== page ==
# Calc Implicit Differentiation Problem?

• Jan 1st 2010, 06:44 PM
Milou
Calc Implicit Differentiation Problem?
Okay, so I'm trying to do my Calc homework and for some reason, I'm getting stuck on a differentiation problem.

So, it's basically (sin(x)/(x))+(sin(y)/(y))=C, where C is some constant. Obviously the constant would disappear, so I get: (after simplifying)
((xcos(x)-sin(x))/(x^2))+((y'cos(y')-sin(y'))/(y'^2))=0

My problem is getting a y' on one side of the equation and the rest on the other side so that I can solve it. (Provided I actually differentiated it correctly above...)

I do have one point on the curve, (pi/3, pi/4) if that helps at all, but I need to get it to the point where I can plug in a value for x and get the y value, and I'm kinda stuck.

I would really appreciate any help. :-)

Thank you!
• Jan 1st 2010, 06:54 PM
eXist
Be careful when differentiating, you have:

$\frac{xcos(x)-sin(x)}{x^2}+\frac{y'cos(y')-sin(y')}{y^2}=0$

When it should be:

$\frac{xcos(x)-sin(x)}{x^2}+\frac{y'cos(y)y-sin(y)y'}{y^2}=0$

Now, solve the about for $y'$ by moving everything with it to one side, then factoring it out, then divide by what remains.

This will get you an equation for $y'$ in terms of $y$ and $x$, and then use the (x,y) point you have given to find $y'$ at that point.
• Jan 1st 2010, 07:37 PM
Milou
Thanks!
Okay.... I think I get it. Thanks!!! :D

Edit:

Ahh - so I forgot about the inside / outside thing when differentiating.
• Jan 1st 2010, 07:57 PM
Soroban
Hello, Milou!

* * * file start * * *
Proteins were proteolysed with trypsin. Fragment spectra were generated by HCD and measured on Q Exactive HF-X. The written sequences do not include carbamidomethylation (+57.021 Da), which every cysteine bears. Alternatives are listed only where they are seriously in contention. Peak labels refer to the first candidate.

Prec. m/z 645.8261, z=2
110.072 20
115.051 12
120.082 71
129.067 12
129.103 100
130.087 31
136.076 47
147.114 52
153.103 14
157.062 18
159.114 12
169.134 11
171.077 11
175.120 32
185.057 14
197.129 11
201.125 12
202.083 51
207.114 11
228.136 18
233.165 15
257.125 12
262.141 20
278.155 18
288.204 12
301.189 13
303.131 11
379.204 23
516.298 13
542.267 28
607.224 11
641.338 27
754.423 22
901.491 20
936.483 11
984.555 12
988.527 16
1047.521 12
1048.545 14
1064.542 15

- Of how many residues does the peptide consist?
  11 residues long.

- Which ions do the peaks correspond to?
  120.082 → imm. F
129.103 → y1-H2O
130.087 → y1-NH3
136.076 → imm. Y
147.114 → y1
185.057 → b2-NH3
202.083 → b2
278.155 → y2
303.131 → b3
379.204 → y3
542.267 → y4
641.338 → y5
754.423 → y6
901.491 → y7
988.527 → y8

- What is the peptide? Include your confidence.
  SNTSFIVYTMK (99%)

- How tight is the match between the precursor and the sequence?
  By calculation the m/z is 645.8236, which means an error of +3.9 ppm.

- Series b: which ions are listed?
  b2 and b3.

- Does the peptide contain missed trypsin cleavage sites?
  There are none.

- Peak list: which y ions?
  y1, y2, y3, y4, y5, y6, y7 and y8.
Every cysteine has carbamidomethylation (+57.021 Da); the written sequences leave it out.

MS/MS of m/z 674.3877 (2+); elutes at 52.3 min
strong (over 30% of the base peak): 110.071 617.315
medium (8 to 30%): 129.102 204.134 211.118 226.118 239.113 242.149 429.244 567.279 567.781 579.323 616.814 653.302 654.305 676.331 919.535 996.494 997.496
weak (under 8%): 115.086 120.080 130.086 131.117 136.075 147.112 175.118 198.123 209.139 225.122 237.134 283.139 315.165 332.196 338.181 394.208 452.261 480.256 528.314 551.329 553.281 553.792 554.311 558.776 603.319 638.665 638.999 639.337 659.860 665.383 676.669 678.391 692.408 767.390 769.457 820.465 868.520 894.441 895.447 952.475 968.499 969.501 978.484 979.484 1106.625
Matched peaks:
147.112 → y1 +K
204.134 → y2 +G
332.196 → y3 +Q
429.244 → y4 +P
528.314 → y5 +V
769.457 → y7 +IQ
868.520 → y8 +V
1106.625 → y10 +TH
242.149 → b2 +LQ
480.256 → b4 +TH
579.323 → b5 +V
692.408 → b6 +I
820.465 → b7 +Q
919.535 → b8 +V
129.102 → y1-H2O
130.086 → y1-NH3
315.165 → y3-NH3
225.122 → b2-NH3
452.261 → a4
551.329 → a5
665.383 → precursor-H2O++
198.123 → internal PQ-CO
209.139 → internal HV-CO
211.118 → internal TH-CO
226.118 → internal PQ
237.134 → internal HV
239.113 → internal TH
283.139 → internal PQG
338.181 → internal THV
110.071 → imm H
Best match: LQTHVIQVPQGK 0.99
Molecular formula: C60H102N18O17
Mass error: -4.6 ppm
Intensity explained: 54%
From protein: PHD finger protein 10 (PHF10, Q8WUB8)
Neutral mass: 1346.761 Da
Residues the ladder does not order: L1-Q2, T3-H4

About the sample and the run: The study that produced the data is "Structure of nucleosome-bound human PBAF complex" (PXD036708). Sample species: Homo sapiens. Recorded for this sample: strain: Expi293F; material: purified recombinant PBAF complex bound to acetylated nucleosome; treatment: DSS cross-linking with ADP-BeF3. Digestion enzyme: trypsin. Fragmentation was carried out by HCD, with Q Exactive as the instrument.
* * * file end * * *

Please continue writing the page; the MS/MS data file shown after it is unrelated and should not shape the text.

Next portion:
Quote:

Given: . $\frac{\sin x}{x} + \frac{\sin y}{y} \:=\:C$ . [1]

Find $y'.$

First, eliminate the fractions . . .

Multiply by $xy: \;\;y\sin x + x\sin y \:=\:Cxy$

Differentiate implicitly: . $y\cos x + y'\sin x + x\cos y\cdot y' + \sin y \;=\;Cxy' + Cy$

Re-arrange terms: . $y'\sin x + y'x\cos y - Cxy' \;=\;Cy - y\cos x - \sin y$

Factor: . $y'(\sin x + x\cos y - Cx) \;=\;Cy - y\cos x - \sin y$

Therefore: . $y' \;=\;\frac{Cy - y\cos x - \sin y}{\sin x + x\cos y - Cx}$

~ ~ ~ ~ ~ ~ ~ ~ ~ ~ ~ ~ ~ ~ ~ ~ ~ ~ ~ ~ ~ ~ ~ ~ ~ ~ ~ ~ ~ ~

This answer looks different from yours, which has no $C.$

From [1], we have: . $C \;=\;\frac{y\sin x + x\sin y}{xy}$

Substitute this into my answer and simplify.

And we get: . $y' \;=\;\frac{y^2(\sin x - x\cos x)}{x^2(y\cos y - \sin y)}$

This is answer you should get, using the Quotient Rule.

• Jan 1st 2010, 08:05 PM
Milou
Thank you!

It's so nice of you to help me.

I like your method - fractions confuse me, so that really helps. :) I'll try it for myself right now.

Thanks!!!